# Embedding $G$ in a $Z(G)$ extension of $\operatorname{Aut}G$

This question follows up a question I asked on math.SE. This is a refinement and a reference request.

For what groups $G$ does there exist a $Z(G)$-extension of $\operatorname{Aut}G$ (call it $\tilde G$) that contains $G$ normally, in such a way that $\tilde G\rightarrow \operatorname{Aut}G$ describes $\tilde G$'s conjugation action on $G$?

Do you know if this question has been studied? If so, can you point me to references?

• It is trivial that the class $\mathscr{C}$ of groups admitting such an embedding includes centerless groups (take $\tilde G = \operatorname{Aut} G$).

• Also trivially, $G\in\mathscr{C}$ if $\operatorname{Out}G = 1$. Take $\tilde G = G$.

• Also easily, $G\in\mathscr{C}$ if $G$ is abelian. Take $\tilde G$ to be $G$'s holomorph.

• It seems to me that also $G\in\mathscr{C}$ if $G$ has any faithful irreducible representation of a unique dimension and $\operatorname{Aut}G$ has trivial Schur multiplier, for the following reason. Let $\zeta:G\rightarrow GL(V)$ be the representation in question. $\operatorname{Aut}G$ acts on $G$'s representations but must fix $\zeta$ since it is the unique irreducible representation of its dimension; so any automorphism of $G$ is induced by conjugation by an element of $GL(V)$, which is determined up to a scalar factor; this gives us a faithful projective representation of $\operatorname{Aut}G$ on $V$, which lifts to an ordinary representation $\xi$ because the Schur multiplier of $\operatorname{Aut}G$ is trivial. Then it seems to me that the subgroup of $GL(V)$ generated by the images of $\zeta$ and $\xi$ can be taken to be $\tilde G$.

• Actually in this construction (when $G$ has a faithful irreducible representation $\zeta$ of a unique dimension), the assumption of trivial Schur multiplier for $\operatorname{Aut} G$ is overly restrictive. All we need is that the particular projective representation of $\operatorname{Aut} G$ arising from considering its action on the image of $\zeta$ (as above) represents the trivial class in the Schur multiplier. I am not sure how to tell when this happens.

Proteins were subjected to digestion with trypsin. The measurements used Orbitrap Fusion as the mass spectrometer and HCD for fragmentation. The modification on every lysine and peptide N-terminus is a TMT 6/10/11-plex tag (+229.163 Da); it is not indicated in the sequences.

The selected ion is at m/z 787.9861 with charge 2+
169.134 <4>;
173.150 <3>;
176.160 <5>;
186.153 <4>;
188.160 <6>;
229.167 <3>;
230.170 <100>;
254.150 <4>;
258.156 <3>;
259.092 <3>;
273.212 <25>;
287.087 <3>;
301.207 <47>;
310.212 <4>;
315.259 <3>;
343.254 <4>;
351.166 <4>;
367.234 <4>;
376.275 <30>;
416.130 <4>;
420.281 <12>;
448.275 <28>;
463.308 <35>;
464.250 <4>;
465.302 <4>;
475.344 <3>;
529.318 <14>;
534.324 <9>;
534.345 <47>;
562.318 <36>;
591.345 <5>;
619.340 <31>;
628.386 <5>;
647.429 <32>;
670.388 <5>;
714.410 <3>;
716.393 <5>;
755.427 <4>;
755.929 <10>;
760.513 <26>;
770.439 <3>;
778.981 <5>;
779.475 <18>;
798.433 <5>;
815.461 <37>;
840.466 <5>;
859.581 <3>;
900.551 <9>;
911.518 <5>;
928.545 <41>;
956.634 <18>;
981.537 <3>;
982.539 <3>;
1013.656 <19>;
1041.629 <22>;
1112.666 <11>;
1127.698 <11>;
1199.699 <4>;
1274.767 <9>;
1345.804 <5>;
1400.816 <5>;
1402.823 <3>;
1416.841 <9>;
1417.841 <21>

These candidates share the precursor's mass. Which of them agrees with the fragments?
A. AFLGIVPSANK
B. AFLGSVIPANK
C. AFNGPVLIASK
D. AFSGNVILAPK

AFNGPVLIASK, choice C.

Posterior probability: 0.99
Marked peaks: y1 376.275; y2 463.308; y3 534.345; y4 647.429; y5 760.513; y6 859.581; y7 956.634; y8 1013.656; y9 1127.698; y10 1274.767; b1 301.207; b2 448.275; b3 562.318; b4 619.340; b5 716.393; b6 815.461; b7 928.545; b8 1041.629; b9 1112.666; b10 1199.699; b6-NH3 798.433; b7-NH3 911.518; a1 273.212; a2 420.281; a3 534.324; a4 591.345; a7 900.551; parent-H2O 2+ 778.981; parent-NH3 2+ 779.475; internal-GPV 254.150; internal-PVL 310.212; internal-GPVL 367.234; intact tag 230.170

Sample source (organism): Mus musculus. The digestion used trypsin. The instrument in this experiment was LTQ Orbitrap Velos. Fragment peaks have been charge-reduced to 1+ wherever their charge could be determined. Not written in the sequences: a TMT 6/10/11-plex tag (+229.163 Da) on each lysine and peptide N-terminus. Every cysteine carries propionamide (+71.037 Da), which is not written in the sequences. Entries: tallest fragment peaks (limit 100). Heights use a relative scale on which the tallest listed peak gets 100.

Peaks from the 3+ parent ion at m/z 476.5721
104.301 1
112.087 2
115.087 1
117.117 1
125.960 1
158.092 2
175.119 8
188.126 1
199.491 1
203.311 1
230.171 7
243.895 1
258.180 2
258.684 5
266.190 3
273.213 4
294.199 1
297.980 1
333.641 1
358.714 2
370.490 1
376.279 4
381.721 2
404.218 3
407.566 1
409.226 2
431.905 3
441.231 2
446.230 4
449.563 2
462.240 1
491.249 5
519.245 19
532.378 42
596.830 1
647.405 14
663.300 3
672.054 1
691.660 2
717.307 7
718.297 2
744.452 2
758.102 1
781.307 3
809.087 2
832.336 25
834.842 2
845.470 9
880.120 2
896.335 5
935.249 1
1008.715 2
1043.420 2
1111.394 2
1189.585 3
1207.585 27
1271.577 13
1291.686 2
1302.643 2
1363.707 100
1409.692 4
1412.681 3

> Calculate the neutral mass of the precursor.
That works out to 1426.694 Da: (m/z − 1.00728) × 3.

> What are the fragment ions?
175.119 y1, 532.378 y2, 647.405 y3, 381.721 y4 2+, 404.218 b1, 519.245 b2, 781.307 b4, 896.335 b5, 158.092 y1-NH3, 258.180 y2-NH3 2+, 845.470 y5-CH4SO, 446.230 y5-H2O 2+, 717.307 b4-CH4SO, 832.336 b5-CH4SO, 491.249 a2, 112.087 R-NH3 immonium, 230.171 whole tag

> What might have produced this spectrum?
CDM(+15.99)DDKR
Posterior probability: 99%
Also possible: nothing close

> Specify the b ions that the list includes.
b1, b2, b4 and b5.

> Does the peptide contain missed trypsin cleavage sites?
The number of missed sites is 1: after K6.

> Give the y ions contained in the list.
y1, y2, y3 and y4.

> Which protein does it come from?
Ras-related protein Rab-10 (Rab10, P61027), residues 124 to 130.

• Even this latter condition seems too much to ask for this construction to work, because it is actually asking for $\tilde G \rightarrow\operatorname{Aut}G$ to split. It seems to me that the construction will work as long as the class of $H^2(\operatorname{Aut}G,\mathbb{C}^\times)$ corresponding to the projective representation of $\operatorname{Aut}G$ lies in the subgroup $H^2(\operatorname{Aut}G, \zeta(Z(G)))$. Again, I am not sure how to tell when this happens.

Yes, this situation has been studied. I think the first relevant reference is

S. Eilenberg and S. MacLane, Cohomology theory in abstract groups II, Ann. of Math. 48 (1947), 326-341.

The main result IIRC is that a group $H$ with $I={\rm Inn} G \le H \le A={\rm Aut} G$ determines an element $\sigma \in H^3(H/I,Z(G))$ with the property that a group $\tilde H$ exists with $Z \le \tilde I \le \tilde H$, $Z \cong Z(G)$, $G \cong \tilde I$, and $\tilde H/Z \cong H$, if and only if $\sigma = 0$. So a nonzero $\sigma$ can be thought of as an obstruction to the existence of the extension.

Of course, this is just expressing the problem in a different language rather than solving the problem, But if you know that $H^3(A/I,Z(G))=0$ (for example if $A/I$ and $Z(G)$ have coprime orders), then you know that the extension exists.

As Derek Holt points out, the existence of such an extension is equivalent to the universal cohomology class in $H^3(\text{Out}(G);Z(G))$ being zero. The Eilenberg-MacLane paper is the original reference, a modern reference is K. Brown: Cohomology of Groups.

Some time ago I wrote some Magma programs to check whether a cohomology class in H^3 vanishes or not. To sum up, while the desired extension exists for many small groups, it does not exist for all finite groups. The smallest counterexamples are the dihedral group $D_{16}$ and the quaternion group $Q_{16}$.

There is also an old theorem of de Siebenthal which says that if $G$ is a compact connected Lie group, then the epimorphism $\text{Aut}(G)\rightarrow \text{Out(G)}$ splits, so in this case the desired extension always exists.

• +1 Thank you! I assume by $Q_16$ you mean $\langle x,y\mid x^8=y^4=1, x^4=y^2, yxy^{-1}=x^{-1}\rangle$, right? – benblumsmith Jan 18 '15 at 20:16
• Yes, I should perhaps have written "generalized quaternion group" instead of "quaternion group". The dihedral and quaternion groups of orders $20$ and $32$ also give examples where the extension doesnt exist. – Kasper Andersen Jan 20 '15 at 20:09